The first season of The Handmaid’s Tale hewed closely to the book, right down to Offred’s open-ended fate. There were several significant alterations, though, including the reveal of Offred’s pre-Gilead name (June), and the fact that several characters who were white in the book—Offred’s husband, Luke, their daughter, Hannah, and Offred’s best friend, Moira—were now Black or biracial (played by O-T Fagbenle, Jordana Blake, and Samira Wiley, respectively). For the most part, these changes to Luke’s, Hannah’s, and Moira’s characters haven’t affected their storylines. That’s because, like the book it’s based on, The Handmaid’s Tale avoids dealing with racism. Atwood literally wrote off a huge portion of the U.S. population with a line about the forced relocation of the “Children of Ham,” who are widely believed to represent Black people in the book. The text doesn’t bother to reveal what happened to other people of color. The series has followed Atwood’s suit, aside from its so-called colorblind approach to casting.

The issue here isn’t just one of representation on TV, which is still sorely lacking for people from marginalized groups; it’s that racism and sexism are inextricably connected in this country. White women were often just as complicit in slavery as white men; a look at archival photos of Black teens being escorted to desegregated schools will find plenty of white women in the abusive crowds. The Handmaid’s Tale might feature more Black people than its source material, but it ignores how Moira’s and Hannah’s experiences might differ from those of white Handmaids and Gilead children, or how June and Luke’s interracial marriage would be viewed in a society inspired by white religious fundamentalists. The book and the TV show both draw directly from the history of Black women and women of color in their most horrific portrayals of violence against Gilead’s Handmaids, who are mostly white. It’s not quite whitewashing history, but by presenting marginalized women’s history as a worst-case scenario for white women, it exploits their trauma and diminishes the lasting impact of chattel slavery and systematic rape.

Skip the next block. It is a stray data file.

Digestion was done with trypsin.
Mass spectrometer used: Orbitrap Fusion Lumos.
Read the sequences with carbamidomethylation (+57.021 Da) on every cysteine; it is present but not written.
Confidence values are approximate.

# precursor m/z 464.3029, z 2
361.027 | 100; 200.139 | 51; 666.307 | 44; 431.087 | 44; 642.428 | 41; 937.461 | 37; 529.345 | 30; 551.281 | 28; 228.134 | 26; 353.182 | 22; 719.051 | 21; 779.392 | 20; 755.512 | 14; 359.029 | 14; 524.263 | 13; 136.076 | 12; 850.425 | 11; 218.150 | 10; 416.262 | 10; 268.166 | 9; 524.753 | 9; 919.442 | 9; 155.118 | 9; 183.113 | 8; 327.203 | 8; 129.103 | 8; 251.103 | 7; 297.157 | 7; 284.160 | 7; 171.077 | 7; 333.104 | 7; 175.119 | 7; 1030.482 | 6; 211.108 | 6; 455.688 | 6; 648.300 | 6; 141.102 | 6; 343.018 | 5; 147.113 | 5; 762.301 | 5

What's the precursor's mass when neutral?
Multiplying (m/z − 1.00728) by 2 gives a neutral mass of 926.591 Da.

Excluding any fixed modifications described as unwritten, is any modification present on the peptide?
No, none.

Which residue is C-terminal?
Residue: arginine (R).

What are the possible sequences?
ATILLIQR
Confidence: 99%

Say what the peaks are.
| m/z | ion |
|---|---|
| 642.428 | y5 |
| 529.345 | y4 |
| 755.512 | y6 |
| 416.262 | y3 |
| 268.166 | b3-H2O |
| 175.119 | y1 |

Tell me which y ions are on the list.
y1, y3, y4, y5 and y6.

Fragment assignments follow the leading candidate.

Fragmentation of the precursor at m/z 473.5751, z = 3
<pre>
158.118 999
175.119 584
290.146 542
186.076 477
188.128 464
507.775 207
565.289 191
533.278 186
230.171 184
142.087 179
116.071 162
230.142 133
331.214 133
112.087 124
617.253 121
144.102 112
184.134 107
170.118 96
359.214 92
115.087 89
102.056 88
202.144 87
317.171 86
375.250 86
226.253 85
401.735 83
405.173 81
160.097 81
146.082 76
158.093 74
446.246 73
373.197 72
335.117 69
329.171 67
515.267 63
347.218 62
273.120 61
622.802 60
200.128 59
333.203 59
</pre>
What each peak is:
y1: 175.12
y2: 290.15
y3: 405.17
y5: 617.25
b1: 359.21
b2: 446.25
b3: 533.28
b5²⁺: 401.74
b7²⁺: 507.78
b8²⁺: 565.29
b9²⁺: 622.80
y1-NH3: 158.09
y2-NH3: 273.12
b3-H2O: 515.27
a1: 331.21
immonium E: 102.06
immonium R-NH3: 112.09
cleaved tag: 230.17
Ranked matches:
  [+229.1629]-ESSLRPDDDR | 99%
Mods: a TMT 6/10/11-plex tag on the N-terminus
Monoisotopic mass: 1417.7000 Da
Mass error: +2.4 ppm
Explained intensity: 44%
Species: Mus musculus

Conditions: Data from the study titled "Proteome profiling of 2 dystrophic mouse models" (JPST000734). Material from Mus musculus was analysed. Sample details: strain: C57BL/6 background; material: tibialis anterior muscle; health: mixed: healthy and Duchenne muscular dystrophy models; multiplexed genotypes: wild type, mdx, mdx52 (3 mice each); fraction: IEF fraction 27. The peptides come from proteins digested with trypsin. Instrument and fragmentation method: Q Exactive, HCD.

Such criticisms of the show are nothing new—in June 2017, Vulture’s Angelica Bastien examined how its approach to racism was its greatest failure, while Clarkisha Kent, writing for The Root, pointed out how prevalent and limiting Atwood’s white feminism was in the text, as well as the series, in January 2018. Bruce Miller, who is also one of the main writers for the show, addressed those critiques and others in interviews ahead of the second season, telling The A.V. Club’s video team in April 2018 that the people behind the show were aware of this mishandling. The objective for season two, Miller said, was to show Black characters’ lives “in full. In that way, you figure out where they put race into their own story, and what do they think about their race, what Gilead’s thought about their race.” But in season two of the show, Luke and Moira remained in Canada, far from anything resembling their own storylines. June, meanwhile, made her escape (only to be recaptured), and an episode was devoted to her relationship with her mother, Holly (Cherry Jones), an outspoken feminist who despaired of her daughter’s head-in-the-sand mentality.